• But before we can take a more active part in any negotiations for peace, we must know the objects of the peace, and the terms, and the situation in which it will leave the parties.
• WELLINGTON.' And with greater energy in a private letter of August 21, to Lord Aberdeen, he exclaims :-*
'I confess that it makes me sick when I hear of the Emperor's desire for peace. If he desires peace, why does he not make it? Can the Turks resist him for a moment? He knows that they cannot. Why not state in conciliatory language his desire for peace, and reasonable terms to which the Porte can accede? This would give him peace tomorrow. He is looking to conquest; and by-the-bye, the plunder of Constantinople, if nothing else, would satisfy more than one starving claimant upon his bounty, besides what it would give to the public treasury.
• The wisest thing that Metternich ever did was to arm Austria as soon as the Turkish war commenced.
• If he had not done so, Austria would have been attacked as soo as the Turkish war should be brought to a conclusion. I don't believe one word of the desire for peace of a young Emperor at the head of a million of men, who has never drawn his sword. • Believe me, &c.,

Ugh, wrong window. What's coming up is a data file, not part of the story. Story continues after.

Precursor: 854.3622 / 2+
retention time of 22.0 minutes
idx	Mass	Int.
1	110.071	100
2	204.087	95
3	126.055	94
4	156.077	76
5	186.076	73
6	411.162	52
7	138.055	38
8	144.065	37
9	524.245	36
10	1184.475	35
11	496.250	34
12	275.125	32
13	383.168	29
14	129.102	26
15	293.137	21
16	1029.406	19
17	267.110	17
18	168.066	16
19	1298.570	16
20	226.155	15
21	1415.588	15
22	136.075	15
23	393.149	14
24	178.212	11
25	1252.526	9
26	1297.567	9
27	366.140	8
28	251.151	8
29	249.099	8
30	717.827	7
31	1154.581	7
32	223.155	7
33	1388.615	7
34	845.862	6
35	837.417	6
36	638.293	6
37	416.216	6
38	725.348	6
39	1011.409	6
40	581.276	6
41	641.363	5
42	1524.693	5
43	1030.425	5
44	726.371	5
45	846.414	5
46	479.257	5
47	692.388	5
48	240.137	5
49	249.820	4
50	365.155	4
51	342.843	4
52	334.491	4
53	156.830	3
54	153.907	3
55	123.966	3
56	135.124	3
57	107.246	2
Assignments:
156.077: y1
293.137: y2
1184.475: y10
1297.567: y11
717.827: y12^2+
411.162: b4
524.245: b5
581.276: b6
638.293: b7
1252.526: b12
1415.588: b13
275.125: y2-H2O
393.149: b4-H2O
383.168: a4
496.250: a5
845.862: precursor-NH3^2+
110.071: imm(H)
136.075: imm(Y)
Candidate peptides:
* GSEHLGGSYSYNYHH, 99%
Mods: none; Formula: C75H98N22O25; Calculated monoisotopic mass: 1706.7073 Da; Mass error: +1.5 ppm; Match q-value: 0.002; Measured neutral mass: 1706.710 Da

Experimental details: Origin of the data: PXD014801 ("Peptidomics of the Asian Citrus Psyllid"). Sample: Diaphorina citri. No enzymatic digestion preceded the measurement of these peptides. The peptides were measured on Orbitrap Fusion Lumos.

· WELLINGTON. The Treaty of Adrianople was signed on the 14th September, 1829.' To the statesmen and the public of Europe who were led to suppose that Marshal Diebitsch was at the head of a powerful and victorious army, and that he might have made himself master of the Turkish capital and all that belonged to it, it certainly appeared to be a striking sign of the moderation of the Emperor Nicholas that his forces should have been stopped in mid career, and on the eve of so signal a triumph. The truth was not known till long afterwards. The main body of Diebitsch's army at Adrianople was reduced to ten battalions and fifteen squadrons, with which he had to keep possession of a city of 80,000 inhabitants, to face 30,000 Turks in Constantinople and 30,000 Arnauts at Sophia, and to pretend to carry on hostilities. Even in Petersburg the alarm was so great that on the 10th August a new levy of 90,000 men had been ordered. No wonder the Marshal fell down on his knees to thank Almighty God, when the Turkish Plenipotentiaries arrived at his camp, to throw themselves, as they